A measure of banks’ reluctance to lend to one another in Europe fell to the lowest in two months, money markets show.
The Euribor-OIS spread, the difference between the euro interbank offered rate and overnight index swaps, narrowed to 87 basis points at 11:50 a.m. in London, according to data compiled by Bloomberg. That’s the smallest gap since Nov. 17 and compares with 89 basis points on Jan. 13.
The three-month cross-currency basis swap, the rate banks pay to convert euro interest payments into dollars, was unchanged at 86 basis points below Euribor. The gap shrank to as little as minus 80 on Jan. 13, the narrowest in more than four months.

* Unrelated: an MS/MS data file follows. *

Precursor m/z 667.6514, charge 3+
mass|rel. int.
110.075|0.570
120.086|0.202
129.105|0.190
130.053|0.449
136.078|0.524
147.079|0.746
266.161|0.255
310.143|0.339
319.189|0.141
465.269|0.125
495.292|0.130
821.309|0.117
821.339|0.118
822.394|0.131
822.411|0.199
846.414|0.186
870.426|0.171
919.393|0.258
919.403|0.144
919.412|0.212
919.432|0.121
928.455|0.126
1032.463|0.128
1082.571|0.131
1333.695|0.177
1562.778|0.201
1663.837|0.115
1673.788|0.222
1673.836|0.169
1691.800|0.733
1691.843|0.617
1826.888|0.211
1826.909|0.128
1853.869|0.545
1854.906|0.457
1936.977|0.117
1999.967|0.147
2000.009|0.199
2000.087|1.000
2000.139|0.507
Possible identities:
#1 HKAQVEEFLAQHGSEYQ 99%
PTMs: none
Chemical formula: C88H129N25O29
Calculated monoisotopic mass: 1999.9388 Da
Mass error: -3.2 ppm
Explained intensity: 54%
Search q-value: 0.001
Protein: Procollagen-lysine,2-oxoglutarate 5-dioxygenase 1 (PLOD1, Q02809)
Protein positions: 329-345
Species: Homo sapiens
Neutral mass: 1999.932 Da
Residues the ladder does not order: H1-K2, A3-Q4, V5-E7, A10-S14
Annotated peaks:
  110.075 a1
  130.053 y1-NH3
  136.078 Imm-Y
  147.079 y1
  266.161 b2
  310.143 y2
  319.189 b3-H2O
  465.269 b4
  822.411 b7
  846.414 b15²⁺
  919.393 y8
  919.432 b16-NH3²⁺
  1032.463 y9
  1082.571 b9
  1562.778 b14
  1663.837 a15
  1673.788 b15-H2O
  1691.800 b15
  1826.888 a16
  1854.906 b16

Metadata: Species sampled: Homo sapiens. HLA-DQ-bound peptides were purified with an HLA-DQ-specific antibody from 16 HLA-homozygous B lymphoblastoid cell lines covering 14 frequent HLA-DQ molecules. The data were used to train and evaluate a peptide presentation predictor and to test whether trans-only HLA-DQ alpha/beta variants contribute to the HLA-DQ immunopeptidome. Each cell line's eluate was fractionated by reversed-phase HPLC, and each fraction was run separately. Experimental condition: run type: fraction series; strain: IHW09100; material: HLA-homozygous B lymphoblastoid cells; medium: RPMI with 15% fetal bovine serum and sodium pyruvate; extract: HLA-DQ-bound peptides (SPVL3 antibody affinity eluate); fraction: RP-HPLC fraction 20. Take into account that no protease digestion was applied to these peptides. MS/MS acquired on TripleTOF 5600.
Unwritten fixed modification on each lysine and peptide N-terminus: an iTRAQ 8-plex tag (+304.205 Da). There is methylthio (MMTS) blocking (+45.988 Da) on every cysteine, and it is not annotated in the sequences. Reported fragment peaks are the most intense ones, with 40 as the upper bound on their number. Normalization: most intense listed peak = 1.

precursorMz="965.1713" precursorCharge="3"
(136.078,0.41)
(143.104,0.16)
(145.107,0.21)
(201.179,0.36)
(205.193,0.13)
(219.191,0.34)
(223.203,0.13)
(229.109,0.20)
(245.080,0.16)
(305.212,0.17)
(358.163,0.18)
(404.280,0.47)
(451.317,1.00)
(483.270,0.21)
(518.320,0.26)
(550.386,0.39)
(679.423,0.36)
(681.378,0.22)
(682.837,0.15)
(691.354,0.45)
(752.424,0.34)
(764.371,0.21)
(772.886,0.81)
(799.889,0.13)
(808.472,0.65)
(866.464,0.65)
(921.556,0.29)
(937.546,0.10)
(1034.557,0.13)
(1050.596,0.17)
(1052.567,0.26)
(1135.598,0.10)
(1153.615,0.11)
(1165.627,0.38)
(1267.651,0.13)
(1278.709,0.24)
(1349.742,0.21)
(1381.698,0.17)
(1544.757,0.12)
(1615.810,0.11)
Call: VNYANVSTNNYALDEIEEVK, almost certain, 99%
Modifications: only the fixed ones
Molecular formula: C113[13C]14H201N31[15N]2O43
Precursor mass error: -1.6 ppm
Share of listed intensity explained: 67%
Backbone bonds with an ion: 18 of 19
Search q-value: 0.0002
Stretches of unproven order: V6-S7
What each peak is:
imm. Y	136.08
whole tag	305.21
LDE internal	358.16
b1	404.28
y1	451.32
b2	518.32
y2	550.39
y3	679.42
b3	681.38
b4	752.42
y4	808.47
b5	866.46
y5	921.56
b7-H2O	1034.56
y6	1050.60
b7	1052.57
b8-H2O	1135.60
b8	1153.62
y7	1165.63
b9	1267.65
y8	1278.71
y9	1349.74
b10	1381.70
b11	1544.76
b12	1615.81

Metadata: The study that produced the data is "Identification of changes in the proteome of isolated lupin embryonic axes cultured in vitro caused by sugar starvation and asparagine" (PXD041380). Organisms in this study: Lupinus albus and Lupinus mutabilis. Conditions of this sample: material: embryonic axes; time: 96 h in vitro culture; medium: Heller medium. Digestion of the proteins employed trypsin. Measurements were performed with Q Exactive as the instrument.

The one-year cross-currency basis swap was 78 basis points below Euribor from minus 76 on Jan. 13. A basis point is 0.01 percentage point.
Overnight deposits at the European Central Bank rose to an all-time high as lenders parked 493 billion euros ($624 billion) with the Frankfurt-based ECB on Jan. 13. Banks deposited 490 billion euros the previous day.
Three-month Euribor, the rate banks say they pay for three-month loans in euros, fell for an eighteenth day, the longest declining streak since September 2009. The rate fell to 1.222 percent from 1.245 percent on Jan. 13. One-week Euribor fell to 0.469 percent, the lowest since July 2010, from 0.483 percent on Jan. 13.
The London interbank offered rate, or Libor, for three-month dollar loans fell to 0.565 percent from 0.567 percent on Jan. 13.